• Daniel McCaffrey – General Manager, Platform and Analytics at Zynga

  • Jeff Magnusson – Manager, Data Science Platform Architecture at Netflix

  • Anand Rajaraman – Investor and computer science professor at Stanford, teaching Stanford’s graduate data mining class. In the past, Anand was the founder and head of Kosmix which became WalmartLabs in 2011.

  • Jonathan Goldman – Founder, Level Up Analytics. Jonathan was also the head of the Analytics team at Aster Data, and prior to that a founding member of LinkedIn’s data science team, having done pioneering work such as the first social ‘People You May Know” feature at LinkedIn.

  • Nicholas Wakefield – Data Scientist and Strategic Advisor. Recently, Nick was the Director of Decision Sciences atLinkedIn.

  • Eric Colson – Chief Algorithms and Analytics Officer, StitchFix. Prior to this role, Eric was the VP of Data Science Engineering at Netflix.

  • Ashish Tushoo – Co-Founder & CEO at Qubole. Ashish was the co-founder of the Apache Hive project while he was building and running Facebook’s data service to over 25PB.

  • Mark Parrish – Investor and advisor at Parrish Advisors, and is the former VP of membership and customer retention at Barnes and Noble.

  • Steven Mih – VP Business Development at Couchbase

  • Stephen Reade – Operating Advisor, Global Strategic Business Group at Actian Corporation

  • Jerome Boulon – Technical Director, Data Services at Riot Games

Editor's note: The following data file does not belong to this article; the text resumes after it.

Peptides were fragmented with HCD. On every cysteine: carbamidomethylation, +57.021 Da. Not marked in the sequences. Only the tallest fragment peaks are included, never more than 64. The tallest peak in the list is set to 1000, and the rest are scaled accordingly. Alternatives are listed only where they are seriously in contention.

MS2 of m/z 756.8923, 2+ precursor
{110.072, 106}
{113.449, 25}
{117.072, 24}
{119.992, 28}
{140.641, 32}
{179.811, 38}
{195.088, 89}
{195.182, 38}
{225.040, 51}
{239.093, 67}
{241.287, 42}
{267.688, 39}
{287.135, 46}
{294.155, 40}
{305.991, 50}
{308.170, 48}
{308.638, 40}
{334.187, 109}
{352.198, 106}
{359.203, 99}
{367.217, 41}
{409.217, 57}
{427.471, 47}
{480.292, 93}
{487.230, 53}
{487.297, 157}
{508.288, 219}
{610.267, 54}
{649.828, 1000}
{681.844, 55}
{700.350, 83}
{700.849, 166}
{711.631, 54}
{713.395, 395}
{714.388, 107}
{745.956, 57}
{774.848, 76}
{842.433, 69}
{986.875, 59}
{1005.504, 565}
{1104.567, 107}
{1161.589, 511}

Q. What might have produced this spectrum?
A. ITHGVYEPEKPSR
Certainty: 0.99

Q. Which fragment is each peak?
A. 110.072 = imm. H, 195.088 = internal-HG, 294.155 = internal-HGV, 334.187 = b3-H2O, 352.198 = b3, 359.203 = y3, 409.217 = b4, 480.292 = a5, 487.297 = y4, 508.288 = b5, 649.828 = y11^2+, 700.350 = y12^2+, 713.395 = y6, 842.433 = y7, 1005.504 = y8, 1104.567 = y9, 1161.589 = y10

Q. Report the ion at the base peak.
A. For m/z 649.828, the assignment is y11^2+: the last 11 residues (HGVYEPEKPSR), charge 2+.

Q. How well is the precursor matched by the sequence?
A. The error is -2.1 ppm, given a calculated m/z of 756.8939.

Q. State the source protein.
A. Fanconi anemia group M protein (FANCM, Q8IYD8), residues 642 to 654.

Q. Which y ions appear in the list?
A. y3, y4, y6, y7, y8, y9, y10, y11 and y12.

"There are many funds, incubators, and accelerators out there that entrepreneurs can turn to today for general business advice. However, none of these programs have the industry knowledge to help highly technical founders in the data sciences to commercialize their research or build out their products," says The Social+Capital Partnership Founder and Managing Partner Chamath Palihapitiy in a statement today.

The question is, are big name investors and advisors enough to overcome the perception of accelerators among the most promising founders? For many, participating in these programs is unseemly and can be viewed as little more than a glorified fundraising roadshow. My bet, however, is that the prospect of unfettered access to the names on the above list will be enough to attract interest from would-be founders. Longer term, the appeal of Data Elite, like that of all accelerators, will come down to the success of its portfolio and the feedback of those founders who have participated previously.

We are at the earliest stages of the big data era, as companies and engineers are just now grasping the full potential of this new field of innovation. It’s not surprising that an accelerator (or several) would pop up to capitalize on this trend. What is impressive, however is the caliber of names surrounding Data Elite.

As companies continue to tackle bigger and bigger problems through data science, there will be a greater need for support structures to usher early stage ventures from idea stage to company stage. Data Elite makes as compelling of a case as any group I’ve encountered for why it will contribute meaningfully to the next generation of big data companies. But like the best startup ideas, it always looks good on paper. Now it’s time to deliver on these lofty promises.

[Image via DARPA]